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2016 Consensus Top 100 Starting Pitcher Rankings: Top 50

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We continue our Consensus Ranking series with a deep look at our Consensus Top 50 starting pitchers for the 2016 season.

Jayne Kamin-Oncea-USA TODAY Sports

Brian Creagh opened Starting Pitcher week here at Fake Teams with the landscape of the position for fantasy purposes earlier this morning. Today we bring you our consensus fantasy starting pitcher rankings for 2016. We used a points system for each of the 100 starting pitchers ranked by each of the Fake Teams writers who participated in the consensus rankings series.

The writers who participated in this series are:

Ray Guilfoyle
Jason Hunt
Rob Parker
Daniel Kelley
Jack Cecil
Timothy Finnegan
Heath Capps

We feel that providing you our consensus position rankings, you get an average ranking from the Fake Teams writers, rather than one writers' opinion, which inherently includes some biases.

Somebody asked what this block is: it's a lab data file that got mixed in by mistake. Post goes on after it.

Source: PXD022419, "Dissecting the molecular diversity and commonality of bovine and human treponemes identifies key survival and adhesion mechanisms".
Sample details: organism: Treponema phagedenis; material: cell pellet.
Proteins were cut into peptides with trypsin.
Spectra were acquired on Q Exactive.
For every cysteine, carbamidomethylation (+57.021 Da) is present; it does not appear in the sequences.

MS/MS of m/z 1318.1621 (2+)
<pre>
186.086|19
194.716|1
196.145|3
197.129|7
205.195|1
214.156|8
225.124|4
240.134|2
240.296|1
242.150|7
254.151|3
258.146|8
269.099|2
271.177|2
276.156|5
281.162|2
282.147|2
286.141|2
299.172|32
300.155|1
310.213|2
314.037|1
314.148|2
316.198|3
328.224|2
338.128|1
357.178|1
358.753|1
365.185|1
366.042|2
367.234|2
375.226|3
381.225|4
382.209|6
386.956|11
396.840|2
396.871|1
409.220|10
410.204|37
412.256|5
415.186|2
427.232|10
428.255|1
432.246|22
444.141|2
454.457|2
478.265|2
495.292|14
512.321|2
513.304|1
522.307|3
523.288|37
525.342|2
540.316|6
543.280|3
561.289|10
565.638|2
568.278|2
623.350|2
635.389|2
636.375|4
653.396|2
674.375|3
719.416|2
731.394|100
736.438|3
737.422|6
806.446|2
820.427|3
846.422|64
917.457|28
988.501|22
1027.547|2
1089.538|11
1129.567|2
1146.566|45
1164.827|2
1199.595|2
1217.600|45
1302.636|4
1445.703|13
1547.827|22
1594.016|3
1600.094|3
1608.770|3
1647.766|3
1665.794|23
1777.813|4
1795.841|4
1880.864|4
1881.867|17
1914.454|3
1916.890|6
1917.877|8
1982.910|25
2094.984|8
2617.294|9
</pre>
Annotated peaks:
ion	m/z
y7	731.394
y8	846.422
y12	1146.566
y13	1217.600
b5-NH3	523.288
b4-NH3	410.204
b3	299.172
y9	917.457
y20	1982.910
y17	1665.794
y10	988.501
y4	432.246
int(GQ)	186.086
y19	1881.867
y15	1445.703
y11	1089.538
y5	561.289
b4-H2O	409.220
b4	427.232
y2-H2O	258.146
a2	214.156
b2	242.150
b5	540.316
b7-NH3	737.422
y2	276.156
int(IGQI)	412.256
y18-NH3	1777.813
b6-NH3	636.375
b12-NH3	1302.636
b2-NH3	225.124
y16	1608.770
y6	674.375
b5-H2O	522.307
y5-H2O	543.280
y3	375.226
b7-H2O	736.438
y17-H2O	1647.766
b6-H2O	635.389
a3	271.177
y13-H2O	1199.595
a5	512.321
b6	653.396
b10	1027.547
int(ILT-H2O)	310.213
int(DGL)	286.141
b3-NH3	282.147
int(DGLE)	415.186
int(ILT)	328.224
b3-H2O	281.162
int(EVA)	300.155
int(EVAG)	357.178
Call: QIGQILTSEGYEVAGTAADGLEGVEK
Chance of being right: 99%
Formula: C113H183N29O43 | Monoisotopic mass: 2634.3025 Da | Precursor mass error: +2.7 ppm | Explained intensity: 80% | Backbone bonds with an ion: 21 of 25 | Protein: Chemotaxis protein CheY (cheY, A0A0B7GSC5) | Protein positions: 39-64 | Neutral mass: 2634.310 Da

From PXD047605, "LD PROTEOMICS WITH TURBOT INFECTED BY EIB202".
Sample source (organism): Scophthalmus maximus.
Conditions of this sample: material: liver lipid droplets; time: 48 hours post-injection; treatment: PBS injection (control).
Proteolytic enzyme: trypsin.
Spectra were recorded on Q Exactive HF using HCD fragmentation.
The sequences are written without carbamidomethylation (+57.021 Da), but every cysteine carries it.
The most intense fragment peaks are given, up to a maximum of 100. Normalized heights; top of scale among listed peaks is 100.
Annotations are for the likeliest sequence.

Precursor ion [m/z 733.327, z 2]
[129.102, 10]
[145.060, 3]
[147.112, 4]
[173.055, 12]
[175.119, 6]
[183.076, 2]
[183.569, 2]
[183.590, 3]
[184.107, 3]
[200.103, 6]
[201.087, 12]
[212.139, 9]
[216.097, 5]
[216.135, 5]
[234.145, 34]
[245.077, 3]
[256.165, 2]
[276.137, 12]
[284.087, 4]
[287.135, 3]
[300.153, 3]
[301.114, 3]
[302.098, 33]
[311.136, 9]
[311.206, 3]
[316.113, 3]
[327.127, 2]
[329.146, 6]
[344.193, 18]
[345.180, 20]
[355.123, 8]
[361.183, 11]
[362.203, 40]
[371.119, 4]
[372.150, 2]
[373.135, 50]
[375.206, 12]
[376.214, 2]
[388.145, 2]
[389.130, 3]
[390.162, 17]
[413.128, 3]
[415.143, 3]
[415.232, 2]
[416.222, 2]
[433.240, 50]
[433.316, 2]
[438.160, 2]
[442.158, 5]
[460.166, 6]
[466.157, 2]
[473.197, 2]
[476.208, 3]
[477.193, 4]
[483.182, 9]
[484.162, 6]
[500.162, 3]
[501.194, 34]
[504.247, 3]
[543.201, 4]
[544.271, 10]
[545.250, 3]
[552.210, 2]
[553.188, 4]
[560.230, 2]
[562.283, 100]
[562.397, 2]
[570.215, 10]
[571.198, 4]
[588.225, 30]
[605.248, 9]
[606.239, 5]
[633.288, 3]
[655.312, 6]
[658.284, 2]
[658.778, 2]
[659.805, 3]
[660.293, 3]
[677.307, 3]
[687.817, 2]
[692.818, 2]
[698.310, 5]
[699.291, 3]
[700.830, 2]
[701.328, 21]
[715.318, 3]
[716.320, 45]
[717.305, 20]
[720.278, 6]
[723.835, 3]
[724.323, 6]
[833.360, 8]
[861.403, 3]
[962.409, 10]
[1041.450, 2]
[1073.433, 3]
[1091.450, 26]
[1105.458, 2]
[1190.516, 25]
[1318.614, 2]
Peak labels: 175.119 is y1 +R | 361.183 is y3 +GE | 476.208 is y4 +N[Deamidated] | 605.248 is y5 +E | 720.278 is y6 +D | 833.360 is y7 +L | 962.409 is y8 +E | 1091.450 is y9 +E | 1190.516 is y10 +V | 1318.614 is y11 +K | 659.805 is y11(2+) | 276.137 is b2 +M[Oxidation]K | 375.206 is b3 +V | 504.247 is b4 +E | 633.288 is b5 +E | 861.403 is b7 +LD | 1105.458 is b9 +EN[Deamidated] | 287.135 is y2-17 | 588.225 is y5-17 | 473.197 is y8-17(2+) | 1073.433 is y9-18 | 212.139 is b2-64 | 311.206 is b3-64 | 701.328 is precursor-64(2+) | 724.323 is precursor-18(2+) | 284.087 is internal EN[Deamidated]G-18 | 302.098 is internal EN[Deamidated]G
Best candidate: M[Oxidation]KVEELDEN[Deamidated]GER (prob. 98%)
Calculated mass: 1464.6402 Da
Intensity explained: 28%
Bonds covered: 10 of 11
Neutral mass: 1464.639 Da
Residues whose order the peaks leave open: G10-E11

Each of the position rankings will be split into two parts, rankings and player profiles for starting pitchers ranked 1-50 in part 1, and rankings and player profiles for starting pitchers ranked 51-100 in part 2 to be published on Tuesday morning.

Digging deeper into the position, run scoring actually went back up last year after a dramatic drop off between 2009 and 2014. In 2009, 22,419 runs were scored, 5,042 HR were hit, and pitchers had an average ERA of 4.32. In 2014, total runs scored fell to 19,761, a drop of 2,658 runs. Total home runs dropped by 856, to 4,186, and average ERA fell to 3.74. In 2009, 11 starting pitchers had an ERA under 3, while in 2014, 22 starting pitchers had an ERA under 3.

In 2015, MLB average ERA for starting pitchers shot up to 4.10, from 3.82 in 2014. Fielding Independent Pitching for starters went up to 4.03, from 3.81 in 2014, and home runs per 9 innings also went up, from 0.91 to 1.06. Strikeout rate and walk rate held steady between 2014 and 2015, at roughly 19.5% and 7.1% each.